Todino Investigation Complete
By: Michael C. Bailey
Rodney C. Collins, chief of the Mashpee Police Department, has completed his investigation into allegations concerning Deputy Chief Albert E. Todino.
Chief Collins launched the internal investigation last week, after allegations surfaced that Deputy Chief Todino had stolen a firearm from the department. He was placed on paid administrative leave pending the outcome of an internal investigation, which the chief conducted personally. Chief Collins did not comment on his findings as the case is still open.
Jeremy M. Carter of the Hyannis-based law firm of Wilkins and DeYoung is representing Deputy Chief Todino. “We believe that Mr. Todino has done nothing wrong,” he said, “and we’re confident that through this investigation it will be shown that this is just a misunderstanding.”
The next step in the process would be to conduct a disciplinary hearing, which may, at Deputy Chief Todino’s discretion, be public. Mr. Carter said it was his hope “that this is resolved before we reach a hearing, and I think both sides are working toward that goal.” But if a hearing does happen, he would recommend to Deputy Chief Todino that it not be public.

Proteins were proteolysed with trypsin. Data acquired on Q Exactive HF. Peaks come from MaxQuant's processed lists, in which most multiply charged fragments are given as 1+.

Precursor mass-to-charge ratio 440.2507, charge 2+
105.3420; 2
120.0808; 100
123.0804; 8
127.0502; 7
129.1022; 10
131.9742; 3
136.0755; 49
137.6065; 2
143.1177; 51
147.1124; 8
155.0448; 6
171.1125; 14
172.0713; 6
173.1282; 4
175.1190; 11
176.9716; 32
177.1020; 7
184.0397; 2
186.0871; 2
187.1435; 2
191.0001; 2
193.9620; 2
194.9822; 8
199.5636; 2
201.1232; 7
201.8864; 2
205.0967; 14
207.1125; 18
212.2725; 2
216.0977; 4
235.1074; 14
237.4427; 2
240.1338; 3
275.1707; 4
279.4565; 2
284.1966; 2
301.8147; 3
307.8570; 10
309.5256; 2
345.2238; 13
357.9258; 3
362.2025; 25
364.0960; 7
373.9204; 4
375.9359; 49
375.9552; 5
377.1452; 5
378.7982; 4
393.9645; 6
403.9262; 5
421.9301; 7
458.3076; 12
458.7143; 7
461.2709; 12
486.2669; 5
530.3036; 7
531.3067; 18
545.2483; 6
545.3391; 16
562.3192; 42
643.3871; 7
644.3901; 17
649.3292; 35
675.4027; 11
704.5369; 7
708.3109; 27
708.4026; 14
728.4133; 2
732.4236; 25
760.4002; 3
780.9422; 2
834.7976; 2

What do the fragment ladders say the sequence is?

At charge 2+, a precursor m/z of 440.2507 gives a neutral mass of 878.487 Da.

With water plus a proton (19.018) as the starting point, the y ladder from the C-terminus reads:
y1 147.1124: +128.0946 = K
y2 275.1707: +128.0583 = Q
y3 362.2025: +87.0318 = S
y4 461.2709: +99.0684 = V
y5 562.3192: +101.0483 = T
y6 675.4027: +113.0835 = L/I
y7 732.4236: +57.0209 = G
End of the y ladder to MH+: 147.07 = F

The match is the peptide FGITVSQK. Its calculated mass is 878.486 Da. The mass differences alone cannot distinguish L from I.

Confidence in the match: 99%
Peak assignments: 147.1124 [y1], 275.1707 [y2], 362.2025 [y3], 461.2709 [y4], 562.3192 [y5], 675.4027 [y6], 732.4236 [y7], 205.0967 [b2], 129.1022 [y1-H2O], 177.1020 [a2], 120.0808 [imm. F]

The claim that launched the inquiry came from Paul A. Coronella, a former Mashpee police officer who was fired from the department in 2004. A patrolman with the MPD for 10 years, Mr. Coronella was fired after an internal investigation revealed that he had engaged in unprofessional and illegal activities while on duty.
A report filed with the department stated that there was sufficient evidence to support claims that Mr. Coronella had sex with women in his cruiser, confiscated alcohol and marijuana from suspects for personal use, provided an unauthorized person with confidential criminal record information, and intimidated women with whom he was having extramarital affairs.
He appealed the termination, but it was upheld in 2006 following a Massachusetts Civil Service Commission hearing.
According to Mr. Carter, Deputy Chief Todino conducted Mr. Coronella’s disciplinary hearing, but he would not speculate as to whether that was a factor in Mr. Coronella’s decision to come forward with his information.
It is also unknown how Mr. Coronella learned about the alleged stolen gun, which had been in the possession of Deputy Chief Todino’s estranged wife Teresa prior to its recovery. The Todinos are in the process of divorcing.
For additional details, see the October 2 edition of The Mashpee Enterprise.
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